Evolving Approaches in the Treatment of AML and MDS - Episode 3
Dan Pollyea, MD, MS, discusses the current role of maintenance therapy in patients with acute myeloid leukemia who are unfit for intensive chemotherapy.
Dan Pollyea, MD, MS, associate professor, clinical director of leukemia services, University of Colorado Denver – Anschutz Medical Campus, discusses the current role of maintenance therapy in patients with acute myeloid leukemia (AML) who are unfit for intensive chemotherapy.
Different maintenance therapy options exist in the AML space, including oral azacitidine (Onureg), which is approved for patients who meet specific criteria, Pollyea says. However, many patients with newly diagnosed AML who cannot receive intensive induction chemotherapy instead receive a venetoclax (Venclexta)-based regimen, which is currently prescribed indefinitely, Pollyea continues.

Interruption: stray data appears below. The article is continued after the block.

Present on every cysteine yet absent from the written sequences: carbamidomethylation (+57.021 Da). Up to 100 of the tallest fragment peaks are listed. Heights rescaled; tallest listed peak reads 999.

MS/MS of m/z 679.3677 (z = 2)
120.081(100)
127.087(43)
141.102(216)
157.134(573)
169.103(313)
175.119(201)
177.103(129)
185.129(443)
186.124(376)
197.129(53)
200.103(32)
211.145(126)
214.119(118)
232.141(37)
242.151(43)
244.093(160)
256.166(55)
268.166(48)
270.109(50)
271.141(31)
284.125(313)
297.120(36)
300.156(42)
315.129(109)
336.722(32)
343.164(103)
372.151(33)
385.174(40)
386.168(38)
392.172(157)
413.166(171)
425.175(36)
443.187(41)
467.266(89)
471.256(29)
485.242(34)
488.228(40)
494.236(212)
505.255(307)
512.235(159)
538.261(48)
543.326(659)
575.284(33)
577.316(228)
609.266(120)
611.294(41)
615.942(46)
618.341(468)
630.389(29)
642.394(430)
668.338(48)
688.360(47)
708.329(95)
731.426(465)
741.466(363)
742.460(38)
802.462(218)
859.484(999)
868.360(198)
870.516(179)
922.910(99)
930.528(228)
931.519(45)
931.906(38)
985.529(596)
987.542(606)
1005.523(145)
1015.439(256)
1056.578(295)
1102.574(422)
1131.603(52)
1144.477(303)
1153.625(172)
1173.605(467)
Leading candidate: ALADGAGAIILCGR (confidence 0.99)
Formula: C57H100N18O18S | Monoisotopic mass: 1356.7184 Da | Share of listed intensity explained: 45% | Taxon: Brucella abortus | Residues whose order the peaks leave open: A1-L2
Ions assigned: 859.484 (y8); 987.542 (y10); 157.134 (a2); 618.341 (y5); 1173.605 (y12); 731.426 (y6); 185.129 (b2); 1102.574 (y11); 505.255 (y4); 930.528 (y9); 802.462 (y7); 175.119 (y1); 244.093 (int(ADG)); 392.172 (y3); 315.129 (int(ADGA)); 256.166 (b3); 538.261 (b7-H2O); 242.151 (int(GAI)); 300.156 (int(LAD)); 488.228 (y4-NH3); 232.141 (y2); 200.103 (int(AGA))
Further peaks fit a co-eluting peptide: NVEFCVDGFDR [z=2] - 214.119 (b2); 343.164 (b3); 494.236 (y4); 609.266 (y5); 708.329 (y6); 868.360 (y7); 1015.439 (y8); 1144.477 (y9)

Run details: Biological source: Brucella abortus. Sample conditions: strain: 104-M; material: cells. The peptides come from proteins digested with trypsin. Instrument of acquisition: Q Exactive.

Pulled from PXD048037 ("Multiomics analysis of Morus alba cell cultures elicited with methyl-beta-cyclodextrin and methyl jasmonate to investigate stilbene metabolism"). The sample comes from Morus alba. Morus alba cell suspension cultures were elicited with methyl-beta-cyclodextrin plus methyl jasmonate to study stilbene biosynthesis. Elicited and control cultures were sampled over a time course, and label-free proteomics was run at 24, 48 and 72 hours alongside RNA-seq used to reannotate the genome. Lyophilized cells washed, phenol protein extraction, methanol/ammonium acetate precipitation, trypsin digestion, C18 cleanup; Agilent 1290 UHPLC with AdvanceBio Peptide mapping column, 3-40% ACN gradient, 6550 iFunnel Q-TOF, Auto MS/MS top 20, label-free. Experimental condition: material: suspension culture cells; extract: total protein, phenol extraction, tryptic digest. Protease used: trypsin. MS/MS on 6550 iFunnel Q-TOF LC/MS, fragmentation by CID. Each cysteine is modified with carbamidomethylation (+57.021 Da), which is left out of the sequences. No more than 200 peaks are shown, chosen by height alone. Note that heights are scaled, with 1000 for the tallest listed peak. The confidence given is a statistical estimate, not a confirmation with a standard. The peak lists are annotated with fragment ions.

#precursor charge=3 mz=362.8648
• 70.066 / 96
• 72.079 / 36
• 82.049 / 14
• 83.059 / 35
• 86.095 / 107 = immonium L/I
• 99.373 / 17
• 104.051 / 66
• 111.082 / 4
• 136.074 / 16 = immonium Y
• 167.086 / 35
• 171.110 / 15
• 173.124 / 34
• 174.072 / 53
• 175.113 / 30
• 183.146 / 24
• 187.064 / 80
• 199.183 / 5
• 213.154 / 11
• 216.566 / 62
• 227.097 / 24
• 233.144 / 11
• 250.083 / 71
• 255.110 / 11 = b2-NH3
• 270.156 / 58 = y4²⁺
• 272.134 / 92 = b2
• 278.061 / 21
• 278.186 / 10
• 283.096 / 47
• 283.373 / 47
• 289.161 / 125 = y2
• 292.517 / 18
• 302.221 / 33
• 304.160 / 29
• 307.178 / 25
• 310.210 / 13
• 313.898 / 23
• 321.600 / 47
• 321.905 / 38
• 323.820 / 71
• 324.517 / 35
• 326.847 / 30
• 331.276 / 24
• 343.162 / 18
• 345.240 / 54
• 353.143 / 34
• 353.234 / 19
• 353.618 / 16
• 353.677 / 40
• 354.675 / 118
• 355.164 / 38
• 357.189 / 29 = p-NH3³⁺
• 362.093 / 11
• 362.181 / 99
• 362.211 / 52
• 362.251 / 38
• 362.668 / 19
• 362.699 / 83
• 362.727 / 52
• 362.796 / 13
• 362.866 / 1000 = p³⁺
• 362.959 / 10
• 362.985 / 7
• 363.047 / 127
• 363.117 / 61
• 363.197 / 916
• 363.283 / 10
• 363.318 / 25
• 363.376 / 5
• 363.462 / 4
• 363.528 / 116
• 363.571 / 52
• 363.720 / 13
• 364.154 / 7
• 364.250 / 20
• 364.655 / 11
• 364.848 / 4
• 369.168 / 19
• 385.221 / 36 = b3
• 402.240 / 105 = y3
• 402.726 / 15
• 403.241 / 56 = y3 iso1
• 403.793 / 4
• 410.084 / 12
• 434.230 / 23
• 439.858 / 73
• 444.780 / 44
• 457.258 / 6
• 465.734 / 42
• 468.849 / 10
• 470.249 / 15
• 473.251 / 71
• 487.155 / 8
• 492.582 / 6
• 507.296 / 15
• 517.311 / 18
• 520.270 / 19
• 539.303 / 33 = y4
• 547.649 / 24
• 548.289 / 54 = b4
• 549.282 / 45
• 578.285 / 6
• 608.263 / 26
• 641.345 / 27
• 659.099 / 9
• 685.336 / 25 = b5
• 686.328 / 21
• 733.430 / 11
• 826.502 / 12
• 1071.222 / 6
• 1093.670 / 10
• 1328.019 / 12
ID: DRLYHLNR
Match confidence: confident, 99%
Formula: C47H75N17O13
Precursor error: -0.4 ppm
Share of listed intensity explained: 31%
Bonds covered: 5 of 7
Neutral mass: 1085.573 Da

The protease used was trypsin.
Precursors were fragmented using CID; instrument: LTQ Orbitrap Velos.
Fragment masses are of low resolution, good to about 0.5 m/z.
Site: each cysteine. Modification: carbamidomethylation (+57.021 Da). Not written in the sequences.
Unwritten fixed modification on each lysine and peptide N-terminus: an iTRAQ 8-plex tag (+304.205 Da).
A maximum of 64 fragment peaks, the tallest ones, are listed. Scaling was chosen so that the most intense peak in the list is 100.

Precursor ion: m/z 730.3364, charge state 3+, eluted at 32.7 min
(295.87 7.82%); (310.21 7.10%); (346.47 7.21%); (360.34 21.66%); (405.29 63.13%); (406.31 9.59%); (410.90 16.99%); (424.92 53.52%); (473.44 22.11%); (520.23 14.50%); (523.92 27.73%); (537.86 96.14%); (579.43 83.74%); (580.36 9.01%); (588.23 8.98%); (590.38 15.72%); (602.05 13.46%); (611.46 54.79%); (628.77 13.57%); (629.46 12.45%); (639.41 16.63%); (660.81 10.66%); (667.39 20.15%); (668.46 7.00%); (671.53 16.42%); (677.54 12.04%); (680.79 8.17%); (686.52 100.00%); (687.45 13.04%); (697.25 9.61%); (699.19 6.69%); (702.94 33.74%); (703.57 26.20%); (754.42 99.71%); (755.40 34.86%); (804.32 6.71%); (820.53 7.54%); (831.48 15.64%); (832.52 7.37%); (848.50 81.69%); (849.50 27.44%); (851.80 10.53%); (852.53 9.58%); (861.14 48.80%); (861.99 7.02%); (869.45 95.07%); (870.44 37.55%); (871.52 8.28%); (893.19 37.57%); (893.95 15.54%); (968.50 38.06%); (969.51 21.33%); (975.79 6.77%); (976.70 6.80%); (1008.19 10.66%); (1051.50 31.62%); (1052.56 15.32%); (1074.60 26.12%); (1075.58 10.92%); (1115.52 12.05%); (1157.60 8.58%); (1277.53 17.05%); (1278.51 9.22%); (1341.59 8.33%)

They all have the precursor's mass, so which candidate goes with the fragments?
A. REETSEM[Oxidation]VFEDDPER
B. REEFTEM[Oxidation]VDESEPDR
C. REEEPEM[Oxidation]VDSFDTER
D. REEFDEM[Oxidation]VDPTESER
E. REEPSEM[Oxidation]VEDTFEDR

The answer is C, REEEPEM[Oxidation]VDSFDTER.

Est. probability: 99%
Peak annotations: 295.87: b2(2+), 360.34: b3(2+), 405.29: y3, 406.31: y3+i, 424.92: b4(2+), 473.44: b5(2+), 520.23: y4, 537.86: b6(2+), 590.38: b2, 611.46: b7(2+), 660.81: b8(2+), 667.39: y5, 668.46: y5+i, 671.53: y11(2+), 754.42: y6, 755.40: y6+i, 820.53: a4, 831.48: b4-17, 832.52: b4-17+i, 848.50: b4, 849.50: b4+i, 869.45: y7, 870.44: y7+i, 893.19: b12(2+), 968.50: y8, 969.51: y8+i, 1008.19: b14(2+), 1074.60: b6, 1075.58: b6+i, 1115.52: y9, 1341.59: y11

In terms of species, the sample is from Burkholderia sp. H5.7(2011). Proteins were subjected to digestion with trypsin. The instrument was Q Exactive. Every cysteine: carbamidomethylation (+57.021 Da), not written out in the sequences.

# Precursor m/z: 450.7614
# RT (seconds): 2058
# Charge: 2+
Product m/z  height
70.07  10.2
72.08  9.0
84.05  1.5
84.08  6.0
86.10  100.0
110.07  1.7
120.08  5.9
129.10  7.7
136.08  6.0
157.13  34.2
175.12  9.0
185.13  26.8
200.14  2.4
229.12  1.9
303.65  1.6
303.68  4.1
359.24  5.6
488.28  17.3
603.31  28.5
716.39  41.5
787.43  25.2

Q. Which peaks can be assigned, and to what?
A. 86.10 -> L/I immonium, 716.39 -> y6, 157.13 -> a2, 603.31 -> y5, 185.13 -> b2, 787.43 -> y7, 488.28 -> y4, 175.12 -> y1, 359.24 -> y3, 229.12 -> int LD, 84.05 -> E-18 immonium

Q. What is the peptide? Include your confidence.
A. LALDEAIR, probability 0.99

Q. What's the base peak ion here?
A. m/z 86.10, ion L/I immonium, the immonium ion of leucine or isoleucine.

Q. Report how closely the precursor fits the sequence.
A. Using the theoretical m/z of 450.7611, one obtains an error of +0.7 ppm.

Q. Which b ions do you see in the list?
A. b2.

Venetoclax may not be optimal for all patients with AML, Pollyea notes. Maintenance therapy is difficult for patients, as long-term treatment can impair quality of life because of its toxicity over time, Pollyea says. Going forward, learning which patients may be able to modify or even discontinue treatment can help provide the most effective line of care for individuals, Pollyea concludes.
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